630 pages
Author: Stieg Larsson
Genre: Mystery
Series: Millennium Trilogy #2

This story is the sequel to The Girl With The Dragon Tattoo which I reviewed here.   In this book, Blomkvist decides to use his magazine, the Millenium, not only to expose corrupt financial leaders, but this time to expose an extensive web of officials involved in a sex trafficking scandal.  However, right before the magazine planned to publish this controversial exposé, the two journalists working with the Millenium on the issue are found dead in their apartment.  The police arrive at the scene and find the murder weapon — with Lisbeth Salander’s fingerprints on it.  The police are initially confident of her guilt and issue a nationwide search for Lisbeth, but she uses her cunning resources to disappear into hiding.  Blomkvist refuses to believe Lisbeth might be guilty and tries to defend her innocence by doing some detective work of his own and searching for the real killer.  The story gets more complex the deeper Blomkvist digs and the book leaves off with a shocking cliffhanger.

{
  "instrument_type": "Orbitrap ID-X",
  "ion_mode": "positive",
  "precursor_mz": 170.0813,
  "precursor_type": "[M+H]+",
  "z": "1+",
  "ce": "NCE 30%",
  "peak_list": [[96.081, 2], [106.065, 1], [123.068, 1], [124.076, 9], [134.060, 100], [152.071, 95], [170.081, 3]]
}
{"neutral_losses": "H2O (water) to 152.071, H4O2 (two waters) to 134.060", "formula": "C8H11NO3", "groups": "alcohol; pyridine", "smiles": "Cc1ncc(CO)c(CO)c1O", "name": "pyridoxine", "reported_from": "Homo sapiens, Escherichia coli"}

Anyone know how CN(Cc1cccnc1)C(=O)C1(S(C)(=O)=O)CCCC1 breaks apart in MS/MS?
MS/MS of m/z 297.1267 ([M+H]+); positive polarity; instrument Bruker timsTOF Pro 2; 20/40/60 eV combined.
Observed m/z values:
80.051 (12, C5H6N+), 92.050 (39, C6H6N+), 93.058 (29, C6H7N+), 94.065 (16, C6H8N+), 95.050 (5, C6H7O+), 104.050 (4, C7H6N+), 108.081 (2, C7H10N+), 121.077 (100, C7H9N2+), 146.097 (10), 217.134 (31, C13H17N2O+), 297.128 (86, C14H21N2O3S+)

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Review: The Hitchhiker’s Guide to the Galaxy


216 pages
Author: Douglas Adams
Genre: Science Fiction
Series: Hitchhiker’s Guide Series #1

Summary taken from the back of the book

Seconds before Earth is demolished to make way for a galactic freeway, Arthur Dent is plucked off the planet by his friend Ford Prefect, a researcher for the revised edition of The Hitchhiker’s Guide to the Galaxy who, for the last fifteen years, has been posing as an out-of-work actor.  Together, this dynamic pair begin a journey through space aided by a galaxyful of fellow travelers: Zaphod Beeblebrox, the two-headed three-armed ex-hippie and totally out-to-lunch president of the galaxy; Trillian (formerly Tricia McMillan), Zaphod’s girlfriend, whom Arthur tried to pick up at a cocktail party once upon a time zone; Marvin, a paranoid, brilliant, and chronically depressed robot; and Veet Voojagig, a former graduate student obsessed with the disappearance of all the ballpoint pens he’s bought over the years.  Where are these pens?  Why are we born?  Why do we die?  For all the answers, stick your thumb to the stars!